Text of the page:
My design turned out worse than I thought
Now that we know what we want the next version of our product to look like, we can finally start implementing it. Trying to make our lives easier, I am compiling a styleguide we can follow to build the components. The guides look something like this:
The guides show all values that are necessary for the components to look as intended. I was pretty proud of how they came out. Developers won’t have to dig through layers in Figma, possibly missing one or two of these values. It seemed pretty ideal.
Since we will use some components in other projects, we are creating a component library. To make it more useful, we are using Storybook to build interactive documentation from it. That way, others can explore the full catalog and see what the components can do.
The bad part? My beautiful buttons look terrible in the browser. They seem way too tiny, the text isn’t very readable, and the icons look almost unrecognizable. The buttons are nowhere near as nice as they appear in the guide.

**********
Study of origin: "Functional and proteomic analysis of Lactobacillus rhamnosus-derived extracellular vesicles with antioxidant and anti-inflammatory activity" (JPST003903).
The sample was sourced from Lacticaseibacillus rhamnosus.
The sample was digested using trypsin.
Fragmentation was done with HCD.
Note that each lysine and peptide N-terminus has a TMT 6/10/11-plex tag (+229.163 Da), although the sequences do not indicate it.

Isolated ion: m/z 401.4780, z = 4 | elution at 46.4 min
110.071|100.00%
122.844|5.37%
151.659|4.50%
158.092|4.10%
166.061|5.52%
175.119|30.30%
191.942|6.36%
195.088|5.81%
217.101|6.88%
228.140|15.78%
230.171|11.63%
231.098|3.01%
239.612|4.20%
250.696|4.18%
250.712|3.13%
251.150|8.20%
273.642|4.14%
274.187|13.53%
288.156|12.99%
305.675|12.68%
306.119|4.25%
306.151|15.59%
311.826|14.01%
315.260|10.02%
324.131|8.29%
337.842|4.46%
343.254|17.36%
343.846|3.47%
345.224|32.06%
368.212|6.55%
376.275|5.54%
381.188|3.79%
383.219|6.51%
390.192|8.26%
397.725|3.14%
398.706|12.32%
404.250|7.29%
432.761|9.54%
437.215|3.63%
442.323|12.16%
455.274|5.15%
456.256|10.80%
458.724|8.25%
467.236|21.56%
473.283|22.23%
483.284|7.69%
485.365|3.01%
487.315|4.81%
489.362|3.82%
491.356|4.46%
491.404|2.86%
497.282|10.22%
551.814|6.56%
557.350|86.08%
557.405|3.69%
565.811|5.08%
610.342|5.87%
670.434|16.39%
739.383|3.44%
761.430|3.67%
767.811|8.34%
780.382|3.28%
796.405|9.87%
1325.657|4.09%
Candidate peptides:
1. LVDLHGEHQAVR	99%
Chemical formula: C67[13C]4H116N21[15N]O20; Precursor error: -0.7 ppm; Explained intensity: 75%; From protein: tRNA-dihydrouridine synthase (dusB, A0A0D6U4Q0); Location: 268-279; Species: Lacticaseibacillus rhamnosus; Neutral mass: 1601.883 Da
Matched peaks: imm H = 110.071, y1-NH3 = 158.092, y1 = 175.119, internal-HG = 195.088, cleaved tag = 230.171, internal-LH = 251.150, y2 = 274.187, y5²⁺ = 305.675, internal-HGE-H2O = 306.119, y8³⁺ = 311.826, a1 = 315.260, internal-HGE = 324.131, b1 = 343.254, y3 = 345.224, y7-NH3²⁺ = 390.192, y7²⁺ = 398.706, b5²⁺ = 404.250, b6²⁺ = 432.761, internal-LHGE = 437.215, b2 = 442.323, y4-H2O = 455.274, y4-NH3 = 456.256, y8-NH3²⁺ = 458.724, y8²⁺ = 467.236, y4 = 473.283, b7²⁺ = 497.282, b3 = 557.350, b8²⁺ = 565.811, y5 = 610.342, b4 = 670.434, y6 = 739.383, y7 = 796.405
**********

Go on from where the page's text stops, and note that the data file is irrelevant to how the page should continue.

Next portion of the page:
We can fix all this with a few adjustments, but my expectation was definitely much higher. This exercise is an argument for jumping to code and the browser much sooner. Design tools show styles differently than browsers. The sooner we work with the real thing, the sooner we can confirm if everything works out how we expect.
Storybook is an excellent tool for that. We can build our components right there and even combine them into larger units. Fixing my “beautiful” mockups is going to keep me busy for a few days now.
What other tools should I look at to make sure my designs work well everywhere (and not just in Figma)?
Before we spend too much time on the details, we need to figure out the overall structure of a design.
Talking about mobile-, tablet- and desktop-layouts worked well when the lines between those classes were well-defined.
This nonsense test string reveals some of the main differences when comparing typefaces, like their weight and related characteristics.